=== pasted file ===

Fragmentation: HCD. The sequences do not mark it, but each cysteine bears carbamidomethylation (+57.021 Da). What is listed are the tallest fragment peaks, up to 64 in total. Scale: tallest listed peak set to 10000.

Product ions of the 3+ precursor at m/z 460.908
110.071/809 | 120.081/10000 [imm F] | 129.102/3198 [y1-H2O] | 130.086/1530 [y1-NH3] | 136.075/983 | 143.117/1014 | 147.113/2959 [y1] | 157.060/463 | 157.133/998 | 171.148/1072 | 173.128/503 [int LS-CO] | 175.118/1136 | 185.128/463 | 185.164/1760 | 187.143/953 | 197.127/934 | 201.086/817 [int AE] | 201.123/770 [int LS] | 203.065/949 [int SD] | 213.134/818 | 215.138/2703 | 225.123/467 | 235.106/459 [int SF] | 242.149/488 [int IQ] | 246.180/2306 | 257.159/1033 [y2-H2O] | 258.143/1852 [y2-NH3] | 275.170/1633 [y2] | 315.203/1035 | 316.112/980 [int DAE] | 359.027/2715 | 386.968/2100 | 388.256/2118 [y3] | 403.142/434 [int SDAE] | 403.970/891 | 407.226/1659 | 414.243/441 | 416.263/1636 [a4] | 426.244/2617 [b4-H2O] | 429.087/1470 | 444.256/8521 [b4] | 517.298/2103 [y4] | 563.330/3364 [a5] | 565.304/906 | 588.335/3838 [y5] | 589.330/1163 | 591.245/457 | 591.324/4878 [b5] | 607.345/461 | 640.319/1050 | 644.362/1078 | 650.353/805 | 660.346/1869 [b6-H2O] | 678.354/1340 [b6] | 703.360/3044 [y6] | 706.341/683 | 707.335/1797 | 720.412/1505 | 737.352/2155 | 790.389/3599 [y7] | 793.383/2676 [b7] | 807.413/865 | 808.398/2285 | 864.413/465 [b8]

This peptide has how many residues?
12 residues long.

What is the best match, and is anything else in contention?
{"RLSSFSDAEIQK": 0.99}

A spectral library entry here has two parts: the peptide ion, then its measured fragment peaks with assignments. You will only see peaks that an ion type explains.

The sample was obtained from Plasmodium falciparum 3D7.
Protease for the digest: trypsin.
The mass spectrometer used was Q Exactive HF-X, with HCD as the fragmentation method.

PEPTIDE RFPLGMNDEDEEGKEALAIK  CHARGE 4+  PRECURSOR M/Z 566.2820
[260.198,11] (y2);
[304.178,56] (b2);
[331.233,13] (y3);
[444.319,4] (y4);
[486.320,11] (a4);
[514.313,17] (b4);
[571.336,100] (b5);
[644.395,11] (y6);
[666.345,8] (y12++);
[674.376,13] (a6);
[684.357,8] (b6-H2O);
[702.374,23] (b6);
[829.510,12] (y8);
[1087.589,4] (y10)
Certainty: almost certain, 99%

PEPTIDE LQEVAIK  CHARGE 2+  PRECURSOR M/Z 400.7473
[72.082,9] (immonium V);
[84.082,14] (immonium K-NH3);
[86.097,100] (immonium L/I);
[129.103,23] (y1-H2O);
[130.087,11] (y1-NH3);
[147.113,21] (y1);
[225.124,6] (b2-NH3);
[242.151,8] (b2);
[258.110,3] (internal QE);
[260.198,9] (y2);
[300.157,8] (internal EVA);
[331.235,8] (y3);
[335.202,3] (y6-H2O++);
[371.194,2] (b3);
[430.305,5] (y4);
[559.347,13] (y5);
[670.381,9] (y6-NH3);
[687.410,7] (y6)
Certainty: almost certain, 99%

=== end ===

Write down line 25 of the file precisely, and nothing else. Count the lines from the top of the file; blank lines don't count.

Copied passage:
[829.510,12] (y8);